The Boston Globe from Boston, Massachusetts on January 2, 1941 · 9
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The Boston Globe from Boston, Massachusetts · 9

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Thursday, January 2, 1941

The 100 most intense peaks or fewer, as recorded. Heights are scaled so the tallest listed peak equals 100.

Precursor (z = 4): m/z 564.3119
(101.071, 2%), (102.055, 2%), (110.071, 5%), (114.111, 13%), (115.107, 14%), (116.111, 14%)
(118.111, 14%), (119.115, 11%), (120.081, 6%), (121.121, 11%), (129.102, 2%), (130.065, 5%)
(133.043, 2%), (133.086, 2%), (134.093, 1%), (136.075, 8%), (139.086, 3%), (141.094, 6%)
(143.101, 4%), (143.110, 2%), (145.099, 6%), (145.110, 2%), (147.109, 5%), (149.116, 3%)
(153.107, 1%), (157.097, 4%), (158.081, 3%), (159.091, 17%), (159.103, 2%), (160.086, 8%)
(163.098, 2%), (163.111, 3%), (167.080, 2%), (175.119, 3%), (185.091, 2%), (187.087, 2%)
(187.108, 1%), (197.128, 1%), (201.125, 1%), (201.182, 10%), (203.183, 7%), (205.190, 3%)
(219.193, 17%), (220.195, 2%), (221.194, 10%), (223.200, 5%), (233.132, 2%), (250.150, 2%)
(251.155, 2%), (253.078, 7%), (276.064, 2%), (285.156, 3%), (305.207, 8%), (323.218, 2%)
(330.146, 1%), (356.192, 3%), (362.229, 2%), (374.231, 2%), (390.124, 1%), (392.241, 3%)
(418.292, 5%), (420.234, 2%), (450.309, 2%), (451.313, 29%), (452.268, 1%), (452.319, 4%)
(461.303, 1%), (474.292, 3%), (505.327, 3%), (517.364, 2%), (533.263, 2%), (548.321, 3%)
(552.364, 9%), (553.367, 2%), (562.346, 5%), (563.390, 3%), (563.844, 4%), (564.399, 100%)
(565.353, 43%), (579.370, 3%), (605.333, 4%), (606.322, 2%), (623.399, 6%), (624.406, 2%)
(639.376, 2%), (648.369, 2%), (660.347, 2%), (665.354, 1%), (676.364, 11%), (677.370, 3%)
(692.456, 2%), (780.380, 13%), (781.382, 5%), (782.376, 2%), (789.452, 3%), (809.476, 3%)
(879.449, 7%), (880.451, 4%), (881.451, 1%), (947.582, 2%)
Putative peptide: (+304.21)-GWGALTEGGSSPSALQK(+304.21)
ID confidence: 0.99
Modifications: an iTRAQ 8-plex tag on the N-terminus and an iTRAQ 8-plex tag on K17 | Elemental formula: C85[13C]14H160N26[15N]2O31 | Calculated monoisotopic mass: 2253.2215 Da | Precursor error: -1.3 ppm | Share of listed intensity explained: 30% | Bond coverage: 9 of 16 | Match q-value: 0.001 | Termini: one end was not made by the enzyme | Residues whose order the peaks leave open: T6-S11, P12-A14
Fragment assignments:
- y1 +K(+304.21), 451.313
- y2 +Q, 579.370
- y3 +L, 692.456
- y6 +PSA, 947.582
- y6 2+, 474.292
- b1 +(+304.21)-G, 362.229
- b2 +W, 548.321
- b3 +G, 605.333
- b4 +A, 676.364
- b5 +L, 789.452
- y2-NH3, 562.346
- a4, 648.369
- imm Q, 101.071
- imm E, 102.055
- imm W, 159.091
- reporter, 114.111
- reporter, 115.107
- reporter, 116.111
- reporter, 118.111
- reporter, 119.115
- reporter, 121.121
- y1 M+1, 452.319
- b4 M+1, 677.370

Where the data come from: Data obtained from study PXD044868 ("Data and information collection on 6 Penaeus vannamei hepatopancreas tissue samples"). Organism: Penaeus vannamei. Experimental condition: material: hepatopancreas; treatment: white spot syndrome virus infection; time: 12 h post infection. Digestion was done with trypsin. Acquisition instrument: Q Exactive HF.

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SPORTS 0 Indomitable Spirit Brings Eagles Win O'Rourke Sparks 19-1 3 Win Over Vols Despite 111 Fortune SCREAMING WITH THE EAGLE . By Gene Mack New, Secret Play Gave Eagles Win O'Rourke Run on Fake Pass Concocted at Final Practice THE BOSTON DAILY GLOBE THURSDAY, JANUARY 2. 1941 By JERRY NASON NEW ORLEANS, Jan. 1 The incredible Cinderella men of Boston College beat a profusion of bad breaks and the best Tennessee team of all time in the woolliest Sugar Bowl game in a series cf seven this humid afternoon. The score was 19 to 13, and as the Eagles from the North soared ever the ramparts of gridiron glory it was the sleepy-looking thin man, Chuckin' Charlie O'Rourke, who shed a goat's skin in the last five minutes of a fierce end turbulent contest to pass and pedal the Volunteers off the field. It was O'Rourke, the Maiden Meal Ticket, whose miscue of a punt set up Tennessee's first touchdown, but it was also O'Rourke who caught on fire in the lading moments, nneo. two daring passes into the hungry arms of substitute end Ed Zabilski, then darted through the Vol unteer line for 24 yards into the promised land on a run that for sheer inspiration has never been matched in this annual feature. Trail Most of Way Never, until that brealhless run bv the somber Maiden citizen had Boston College beer ahead in this fierce encounter, which kept a record throng of 73,181 clients in a constant uproar from the outset. The swift Oraange-shirted Ten-ncsseeans drew first blood when they received a colossal break an ORourke fumble in the first four minutes of play, a break which led subsequently to a 46-yard march through and over the Bostonese. Van Thompson of Jackson, Tenn., scored it riding four yards over Boston's right tackle on a power buck behind these blockers. Robert the Ripper Foxx converted and at this point it looKed dreary indeed for the outcharged Eagles. They spent the rest of the half battling for their lives and once generated an offensive march that carried right down to the Tennessee 15. where a pass interception stopped 'em cold. At intermission the Vols, looking superb and confident and altogether too classy for our side, were up, 7-0. It appeared to be merely a question whether or not B. C. could keep the score down. Woronicz Blocks Kick But then things commenced to happen. The first time Tennessee attempted to kick in the third period Ksrdrock Henry Woronicz, the Boston left end, slashed through, blocked Foxx attempted quick try bLck down the field where Joe Za bilski caught up with it at the Vols' 17. Two plays later B. C. was across into the checkered end zone. Mickey Connolly, who'd started the half for O'Rourke. swept the Tennessee left flank behind a rousing Toczylowski block, to beat the pack into the far right corner of the field. Little Monk Maznicki calmly hoisted the seventh and tying point throueh the woodwork: and the throng, or all of it which wasn't strictly for Tennessee, went mad with iov. The Vols' answer to this was a savaee 55-vard touchdown march with the ensuine kickoff, Buist War ren striking hard at a pileup at left tackle, then sliding oft and across the eoal two vards away. Newman picked up a fumble on the place-kick conversion, attempted to circle Don Curnvan's end and was slapped down hard and emphatically. That made it 13-7 against the Cinderella men, but away they went to tie it up again on a 63-yard journey which sophomore Mike Holovak brought to a happy conclusion with a power buck straight over the middle of the lifting B. C. line. Now here was your tie and here was your ball game if Maznicki could duplicate with a point conversion. But on the first try two eager citizens cn the left side of the Ten-r.essee line were offside. So Referee Buck Cheves planted the ball one foot from the goal and now Henry Toczylowski. the play picker, re versed his signals, called for a line buck and it failed. Holovak was strangled rifiht on the line of scrimmage. The score was tied, 13-all. Vols Held at 17 At the outset of the fourth and final quarter Tennessee was rolling along down the field. Foxx, a blinding fast earner, supported by ferocious blocking, had just galloped 19 yards to the Eagle 17. Boston stopped 'em here, with substitutes Jce Repko and Steve Levanitis powering through with a show of devastating defensive football. O Rourke spiraled the ball down the field. Johnny Butler caught it and cashed back 20 yards to his 44, a-d two long flings from Warren to Cifers and Coleman, his ends, reached the Eagle 12. They ralli :d, grimly, gamely. They forced Tennessee to try a goal from -he field from the 13-yard line. It failed, because Don Currivan, the Kphomore from Mansfield who put B. C. into this Bowl with a fumble recovery vs. Holy Cross, sliced in to "Sect Foxx' try from directly in front of the uprights. . And now the Cinderella men have '-re ball and thev are 80 yards from tory and seven minutes from the -r.ish. Over in the northeast corner the field their loyal and loud supporters rise in a chant, "Go, Go, Go, And the Cinderella men did. y, Kourke. his skinny shanks twin-shpped through right tackle rryir.g All-America Bob Suffridge r,s bac-K for five yards In two j Pass the Sugar BOSTOV COLLEGE TENNESSFE Woronicz ie re Cilers Manro It rt West J Zahilfkl 1g r Suffridue i.iadcnuK c c ACKerman Kerr rg IS MoiinMc Morro rt It Shire Goodreault re ...... Toczylowski qb O'Rourke Ihb Maznicki rhb Holovak fb Score by periods 1 Boston College. . . 0 Tennessee 7 . . . .Ie Coleman ob Peel ... rhb Foxx . Ihb Thompson . . .fb Nowling 3 4. Total 13 6 19 e o 13 Touchdowns Thompson, Warren Con noily, Holovak. O Kourke. Points by Goal After Touchdown Foxx. Maznicki. Boston College Substitutes Yauckoes. Kissell. Dubzmski. Currivan, Levanitis. Nash. Connolly, Fiarentini. Naumetiz. Rppko, Galvani. Williams, E. Zabilskj. Canale. White, Strumski. Tennesee Substitutes Warren. Luttrell, Graves, Newman, Simonetti. Butler. Hust, Weber. Balitsaiis, Edmiston, Andridge, Noel. Broome. Hubbell Officials Cheeves (Georgia!, referee: Murray (Georgetown), umpire; Phillips (Georgia Techi. head linesman; Barbuti (Syracuse), field judge. Sugar Bowl Statistics B. C. First downs running 6 Tenn s e 6 S 12 148 24 124 121 245 22 9 2 7 36 39 0 4 36 1 1 First downs passes.... 5 j Tot-i . 11 .156 . 14 .142 .108 .248 . 14 . 6 . 3 . fi . 35 nnintf . . . saras lost running Net gam running Yards gained passing Total yards gained.. Passes attempted Passes completed Ow n passes intercepted. . . Number of punts Average length of punts. Yards kickoff returns 23 T'mes penalized 3 yaraspum returns. DU1 7 Yards penalized 25 Fumbles 1 Fumbles recovered 1 blows Maznicki moved the stakes to the first down at the 30. Toczylowski decided to eo the whole distance in one try. He called for a cross-over pass to himself, but O'Rourke led him by a full stride as the two-headed blocking back raced down the left sideline all alone. Charlie Starts Clicking The next throw was to Maznicki. He, too, was alone and uncovered in the right flat, but O'Rourke's toss fell short and, although Silent Monk turned, he was unable to engineer a shoestring catch. Thus was the Tennessee defense set up for O'Rourke's third and fourth throws, both of 'em covered with glory. The Vols were covering fast to the outside. So with Maznicki as a decoy, Ed Zabiliski sliced across the secondary from right end and snagged O'Rourke's pass dead over the center and staggered on for a 20-yard gain. Again O'Rourke pitched and Zabiliski caught. It was the same battery and the same play. This one Ed hugged to his breast grimly, for he was smothered by two Volunteers just as he received a chin-high shot from the thin man for a 19-yard gain. The Vols were withering before O'Rourke's passing barrage. So the thin man fired again. This was into the right flat and Maznicki snagged it on the run, bumbed into two tacklers, but made seven yards to the 24. Now came the glory clay, the lace curtain clincher. O'Rourke took the ball in 'T formation, raised his arm in a passing fake to which the enemy defenders committed themselves completely. But Chuckin' Charlie did no chuch. He sprinted, instead, througl a crevice at his left tackle. One in the secondary he turned to hi right on almost a direct route behind the line of scrimmage. He ducked past one off-balance backer up, then cut down the field. Not a hand was laid on him. Out ahead George Kerr shielded him from a Tennessean who had no chance of ever heading oft the Maiden Meal Ticket on his 24-yard race into the right hand corner of the field for the last, most important and winning touchdown of the game. Maznicki missed the goal, but the point was of no significance because only two minutes were left unexpired. In the course of those two minutes Tennessee gave up the ball on downs at its 40, retrieved it on downs, thenfrom thetgoal, and virtually award-! saw me iviaiaen ivieai ucKet, theied em a 13 7 lead O'Rourke man, intercept their last dying pass and run it 15 yards be fore he fell, literally exhausted. That was the game and 50 seconds later the mad mob from Boston stormed upon the field, tussled with the local constabulary and finally succeeded in setting a Sugar Bowl record, by tearing goal post asunder Best Bowl Game Ever This was one of the greatest postseason football games ever played. They've had some scorchers in this particular Bowl, but they unanimously agreed that this was the best of 'em all, played by the two best teams of 'em all. Boston's Cinderella men won it, like they have won many more, because they refused to accept defeat or gruesome breaks or temporary setbacks. Twice, for instance, Tennessee profited by pass interference penalties, at least one of them dubious in quality and called directly upon the B. C. two-yard line, where Mickey Connolly was charged with blocking off end Ed Sifers of the Vols. This set up Tennessee's second touchdown. In a subsequent Tennessee march, likewise the Bostor.ians were slapped hard across the mouth by fate when Maznicki, jumping to intercept a pass, deflected it to one side and it fell straight into the arms of a Volunteer. The Cinderella men got no breaks and they asked for none. They scored three touchdowns the hard way. Of course Tennessee's opening blast was disconcerting. O'Rourke's fumble of the Vols' first kick, which iCapt Ackermann retrieved at the B. C. 27, upset tne tagies. They stopped this immediate threat at their 15, with George Kerr and Chet Gladchuk personally messing up the enemy passing. But O'Rourke's kick was short, after his side had taken over on downs, an1 the Vols rode ride home on a 46 I yard march. 15 of which was a gift, for they called pass interference on O'Rourke at his 31. Van Thompson's throw down the middle to Coleman ate up 14 yaras Chuckin' Charlie flattened the re ceiver with a fierce block. Then Thompson and Nowling simply bucked it across from the 22 behind an Orange shirted line which lifted the Boston forwards back four ar.d six yards at a lick. A beautiful run by Gene Goodreault, gaii'ie leg and all, on the receiving end of an O'Rourke pitch, contributed largely to B. C.'s only , serious gesture in the first half. Goodreault gained 28 yards on the fA(S-J'f DOIHATjl , All KVV fej vv WiC'f AfOOTBAlL EPIC ?X VM"THd scope -BKsT N SSS it- s&PlM Be Srn fill ykJ A?Ar al-over. -iwl--' 'X M Grid Fans Charge Bias in Broadcast From Sugar Bowl Radio station WBZ, the local outlet on the Sugar Bowl game broadcast, was deluged with protesting telephone calls from fans all over New England who felt that Ford Pearson, who broadcast the play by play on the B. C.Tennessee game, favored the Volunteers in his description. According to station attendants, the studio was pestered with calls for at least 90 consecutive minutes during the broadcast. "Why does the announcer favor Tennessee?" was the constant query, asked in a complaining tone. Pearson very early in the game let out a hearty chuckle when Tennessee made a first down on the Boston College 22 yard line. His voice was very jubilant whenever the Volunteers performed anything of consequence, while he spoke in a subdued tone whenever Boston College made a long gain or scored. HY HURWITZ. play, about half of it on the running end. He might have gone the distance, instead of being forced out at the Vols' 31. A blocker out ahead turned to see what was going on and recovered too late to wipe out safety Buist Warren. Cif ers, an end, faded back to intercept a pass after O'Rourke and Maznicki had run the ball to the 20 and that chilled that threat. In many respects, Mickey Connolly's 12-yard sprint around his right side for the touchdown that made it 7 all in the third period was the best of the conflict. Mickey Struts His Stuff Woronicz had contributed his punt blocking stint, Joe Zabilski had recovered and Maznicki had chewed off three yards when the cool young customer from Norwalk, Conn., was asked, please, to take the thing over. He did. The Vols' left end crashed so fast that they didn't even bother to block him. Toczylowski, out ahead of Mickey, merely ran past him. Mickey swung deep then cut for the corner. Tocz murdered wing- back Foxx with a terrific block and Connolly ran like a race horse to beat two defenders to the right corner of the field. The Cinderella men should have I folded up and conceded the thing! after that pass interference had ; eiven the Vols the ball two vards I But they didn't. They came off the ropes swinging, moved b8 yards without a pause. Two determined smashes by Connolly, a pass from Mickey down the center to substitute end Freddy Naumetz for 17 yards, plus a 15-yard penalty when a Vol substitute talked, were contributing factors. But in the end it was the B. C. line, infiltered with substitutes like Repko and Naumetz and Currivan and Dubzinski, which lifted the Vols back and back in the grinding march ever the last 23 yards. Maznicki, on a reverse to the left behind cracking blocks, slipped from the 23 to the 15. Connolly drove, headlong and reckless, over right tackle to the 10 for first down, goal to go. These were the toughest 10 yards of the game to get. Holovak. mild-mannered Mike, hit at right guard and struggled ahead for three yards. Maznicki, built low to the ground, and very fast, ducked under a tackler's arms and moved on to the two. Holovak was called on again, for a smack over - left guard, and the Vols stopped him right on the lip of the goal. So it was fourth down, a foot to go. It could have been a yard or two yards or even three, for Holovak rode over the center, literally on the back of Giant Chet Gladchuk, and catapulted deep into the end zone for a 13-13 tie. Thus the stage was set for Chuckin' Charlie. For 55 minutes he was destined to be the goat of the seventh annual Sugar Bowl game. But in the end it was the thin man with the air-rifle arm and the twinkling shanks who spelled the difference between two mighty football teams. I think the Tennessees have no reason to love this man O'Rourke. Governor Wires Congratulations to Leahy and Players Gov. Leverett Saltonstall telegraphed his congratulations to Coach Frank Leahy and the Boston College football team last night after listening to a radio description of the 19-13 Eagle triumph over Tennessee. The message, addressed to Leahy, read: "Massachusetts and all New England are proud of your glorious victory. As Governor, I salute you and all the Eagles. The game was thrilling, the boys were great. The Commonwealth awaits the return of the year's outstanding football team." Eagles' Flight FIRST HALF 6 10 20 30 40 SO 40 30 20 to G 1 1 1 &fi I J 1 1 i ! Xr v -v w or CP. 35 . W Aft vv P BC! inl 9 J, "8 7-0 ! . . I sv ss - BC fit I Mr ri u SECOND HALF G tO 20 30 40 SO 40 30 20 IO G men H2i V IP mi V A 41 Ffl 13- 15 FiU,dl. 115 BC kid 64V 19 13 bcjtow college push aaa. k! O T&MvJES-ifL. F.PSofauAD Ffi Tit T I- f i ' ' V i 1 ' ' ' t$ y ' ' 1 t , ? . ' Si , i - -V ;. " i rS ! J " ' , ''''.' Z-f .. .. ' 'V '. ' . '-. " . V -v I . - . v ' V V v. "..j-.w-.-.v . ..... - ' r ' -, '.-;..; i v . v.-'-- ! , -. , - , - - H ' . "W ! ' " ; V - i i : f , , -..V ' '' 1- ! -. : -. . - ; V t Y r ' , .V ! -, HOLOVAK HRINGS B. C. SECOND TOUCHDOWN Mike Holovak, the sophomore fullback, hitting the middle of the Tennessee line in the third period with the second Eagle touchdown. This one tied the score at 13-13. Right underneath Holovak in the pileup is none other than hatless Henry Toczylowski, the Eagles great blocking back. Ue lost his helmet on the play but he found the right spot for the touchdown. The 'Coaches Speak NEW ORLEANS, La., Jan. 1 Here's what the rival coaches had to say of today's Sugar Bowl game: Neyland "Splendid Victory" "The Tennessee team and coaching staff congratulate Boston College on their splendid victory, which was fully deserved." R. R. Neyland. Leahy "Courage, Character Won" "We feel that the victory scored by Boston College today was due to the two-fold factor which brought us to the Cotton Bowl in 1939 and to the Sugar Bowl today. We refer to the character and the courage of our players. A year ago our team won three games in the last period. This season the boys set back Holy Cross in the closing period of the game and thus won a Sugar Bowl bid. "Many people feel that there are varied factors which influenced our win. Unquestionably there were, but at the top of the list we would place character and courage. "We aren't attempting to talk in bromides, but the fact remains that the boys came from behind whenever they had to do so. This ability paid off in the end as our players outlasted the Vols. It was their ability to come from behind which made Maj. Neyland say after the game that he felt the better team won and that it richly deserved the victory. "And I would like to say that it was most pleasing to me to see the graceful manner in which Maj. Neyland accepted defeat and the sportsmanlike attitude which he adopted in complimenting our boys. He is truly a great coach, as everyone knows, and he is also a grand sportsman. . "I feel that this team will always be dear to my heart for what it has done for Boston College and for me." Frank W. Leahy. Leahy's in Trance With Battle Ended NEW ORLEANS, La., Jan. 1 "Who," bellowed Tackle Joe Manzo j as he charged, sweaty and dirty and tired, into the Boston College dressing room, "has the bof t football team in the country?" The room under the Tulane Stadium fairly rocked with "Boston" as 42 booming voices answered their co-captain's query. Charlie O'Rourke was escorted to a corner by Managers Tommy McDonald and John Pieroni. Bedlam reigned. 'Teammates pounded "The Chucker" lustily upon the back as he grinned wanly. "Got a cigarette, anybody?" requested the thin man. He lit one. smiled in a sickly way. "Nausea," said Dr. Frank Merrick. "He was sick during the game." Frank Leahy finally came in, walking as if in a trance. He was dazed. A mechanical smile creased his lips. His back bounced under congratulatory blows. "These lads," he said in admiration, "have you ever seen any like them?" "Hey, Frank," howled Jim Deeley, the Royal Rooter, "here's somebody wants to congratulate you." Leahy turned slowly, 4hen his face was wreathed in a real genuine grin. It was Mrs. Leahy. She gave him a big hug and a kiss. Frank didn't say anything. He just stood there with his arms around her and smiled and smiled. Finally he made the rounds, grabbed each sweaty hand, slapped each wet back. He stood for a long time talking in low tones to Henry Toczylowski. You could see there was a lot of feeling in this scene between player and coach. They're going to miss the Hammer next year, as a player and a gentleman. Ed (Pappy) McKeever, the back-field coach, bustled around with his Texas grin going full blast. Under his arm was the game football. Johnny Druze, the end and tackle coach, stood ont a bench and beamed. Joe McArdle was practically inarticulate. Brother Peter, the B. C. hqgt during the training siege at Bay St. Louis, passed around sandwiches. The kids munched them happily, broke off now and then to let out a wild whoop. Somebody asked George Kerr, the handsome guard, if it was exceptionally rough out on the field. It was supposed to have been a Donnybrook. Kerr ripped off a chunk of tape from his knee, then said: "For the first 10 minutes or so it was plenty rough. Then Joe (Zabilski) and I talked to Suffridge and Molinski of Tennessee and we agreed that it would be best for everybody if we played the rest of the game on straight football. And they did. They're great fellows." Mickey Connolly, who scored touchdown No. 1, was snowed under with congratulations. Mickey said he couldn't understand the pass interference penalty they called against him that' set up Tennesse's second touchdown. "I didn't think it was interference," grinned the sophomore. "Their pass receivers had a trick of coming right at you, stopping and then trying to get behind you. This fellow tried the same thing and bumped right into me." Continued from the First Page which decided this hair-raising ball game, Chuckin Charley handled the ball seven times. He started the march by carrying Tennessee's A1I-American guards, Suffridge and Molinski, almost four yards on his back after being hit on the line of scrimmage. He finished it with one of his cagey runs, with not a hand being put on him as he ducked in and out behind Boston College blockers and crossed the goal line standing up. , - - I - have seen few more dramatic sights than Charley in those closing minutes. Half the back of his jer sey was torn out and his pale skin and bony shoulderblades showed through his jersey. But he was cool and poised as the battle raged all around him and his passing, a little off color in -the early part of the came, riddled the Tennessee de fense. And as a final, dramatic and logical touch, the game ended with Charley rushing up from his safety position to make a centerfielder's interception of Van Thompson's last Tennessee nass. Charley came back 15 yards with the ball and then fell, exhausted as he tried to cut away from a Volun teer tackle. The final whistle sounded as he lay there, but a minute later he had been hoisted to Boston College shoulders and with the ball still in his arms was carried off the field by his admirers They Came to . Scoff Thus Chuckin Charley paid off the sneerers on a Coast to Coast radio program a week ago, when Tennessee enthusiasts predicted that "there'd be plenty of broken Eagle wings in the hospitals" after this game. Charley and the rest of the Eagles took all the Vols had to offer and beat 'em at their own game. At the finish, it was the Eagles who were driving in there and the Vols who were being lugged off to the sidelines. Perhaps I sound overenthusiastic But it is hard to distribute too much praiss to this Boston College team. They came from behind twice after a fumble put them in a bad hole at the start. The two Ten nessee touchdowns were both" set up by questionable pass-interference rulings of the officials. The Eagles missed going ahead, 14 to 13, by the barest of inches when Mike woio vak's plunge on the try for point was awfully close. They saw the Vols march within field-goal range with onlv four minutes left. But despite all these adverse breaks, they had it at the finish. They marched and passed their way over 80 tough yards of Sugar Bowl soil and Charley O'Rourke, all 155 pounds of him, was the answer. Charley was in there at the pay off, but the true measure of this B. C. team Is to be found in the fact that he wasn't in the game when B. C. scored its first two touchdowns. Henry Woronicz set up the first tally by blocking a punt, the first punt that Tennessee has had blocked in seven years, and Mickey Connolly, another Irishman, with Henry Toczylowski throwing the most bone shattering block I've ever seen on the great Bob Foxx, was the goods. His 13-yard run around the great Cifers tied the score at 7-7 and convinced the Eagles that the Vols could be had. Then came the second of those two interference rul ings against the Eagles and once again they fell behind. But with a team largely composed of second- stringers, they marched 70 yards to tie the score again, covering the last 24 yards entirely on the ground be hind a line charge which belted the Vols' frontier all over the field. Chet Chucks Suffridge Holovak finally went over from the one-inch line behind the charge of Chet Gladchuck. who moved All-American Suffridge almost out of the end zone. This, of course, was the same Suffridge who a week afio asked Boston reporters what posi fa u ' ' ft . .- f . V I IF your hair line is climbing higher and higher on your forehead, you are surely becoming bald. Do something now TODAY to keep your hair line where it should be ... to save your hair ... or to grow new hair on the thin and bald spots. " "Do what?" you ask. Do as a quarter-million other men have done consult Thomas. The reliable, proved Thomas treatment readily overcomes dandruff, stops abnormal hair-fall, and re-grows hair on the thin or bald spots. It is accomplishing these results for 1600 other men each day and can do the same for you. . Come in today. You'll enjoy the quiet, restful dignity and privacy of a Thomas office. No charge is made for complete scalp examination nor for consultation. You are always welcome. u World Leading Hair and Scalp Experts Fartv-Fiv Officii 453 WASHINGTON ST., 810 DEXTER BLDQ. MPAfcATE Df PAgTHINTS rod MEN AND WOMEN Oppomr Jordan Mrh l WriU for free Booklet. "How ta Kctain r Rrtain Yr Mir." Hours 10 A. M. u S F, M. Saturday ta S I. M. , , C.'s All-American center He found out this after noon. At half time, Boston didn't lcok like the winner. They couldn't do much with that Tennessee line and with Maj. Neyland keeping a fresh team on the field with frequent substitutions the Vols looked stronger. But even then, a missed block here and there was all that kept Boston from rolling. In the second half, they weren't missing and the edge in strength had shifted to the Eagles. This, as predicted, was a fierce, no quarter asked or given battle and the Eagles proved to be physically tougher. Perhaps the most'amazing part ft the game was the way the Eagle subs came through. Leahy used more men than he usually does and everyone of them turned in his top game. "Rightway" Currivan was Good-reault's first sub at right end and hadn't been in the game two minutes before he made a brilliant open field tackle of the dangerous Butler on one of the few B. C. punts which were not kicked deliberately out of bounds. He also made the tackle which forced the Vols to try a field goal early in the fourth period. Ed Zibliski, the third-string right end, caught two passes which ate up 40 yards in the winning touchdown march. . . Williams wasn't in the game long because Maznicki turned into the game's iron man, but while he was in there, he gained 15 yards on the two plays he carried. There was no more brilliant sub on either side than Connolly. His 14-yard run for the first B. C. touchdown was terrific in its speed, with Mickey first faking the smashing Cifers in and then going around him. Naumetz, Fiorentino and Repko were all in there during that great period of B. C.'s and their hard-hitting may have had a lot to do with softening up the Vols for the final stanza." Maybe they weren't as polished as the regulars, but they hit some terrific belts. Goodreault Pass Target ' Goodreault's knee stood up remarkably well. He played all the first period and was around plenty in the second half, too. At the start of the game, most of O'Rourke's passes were smartly directed at him, smartly because even last year Goodreault seldom was passed to and because the Vols figured he'd be an unlikely receiver with a bum knee. He made a beautiful run after catching O'Rourke's toss in B. C.'s first period threat stiff-arming one tackier and fighting clear of another. One B. C. blocker missed connections on the safety man. Otherwise Gene would have gone all the way instead of gaining only 28 yards.. The officiating was pretty fair as far as you could judge from the press box. - Those two interference penalties were both called by the eastern officials. On the first. O Rourke undoubtedly climbed Foxx' back trying to get at the ball. On the second, Connolly dove across Balitsaris knees for the ball without knocking down the Volunteer receiver and the throw was so low that it's doubtful if the Tennessee end could have caught the ball anyway The crowd booed this penalty lustily On- holding penalty went against each side and B. C. was helped to its second touchdown by a 15-yarder assessed against Ten nessee for a substitute communi cating. The offside penalties were an apparent in me press box. Ihe game was good and rough. but pretty clean although the odd punch was thrown here and there and the whistles didn't blow fast enough to stop three or four men from hitting the ball-carrier on many occasions after he d been stopped. The Vols gave O'Rourke an awesome belting when he v.s passing. But that's part of the game. Generally speaking, the officials weren't conspicuous and that is one sign of sound whistle blowing. If B. C. hadn't won, the second guessers would be getting a great workout on Toczylowski's judgment in calling for a buck instead of a placement kick after B. C.'s second touchdown, before Maznicki could get off his kick. The Vols were offside and the ball was moved to the one-yard line as a result. tion B. played.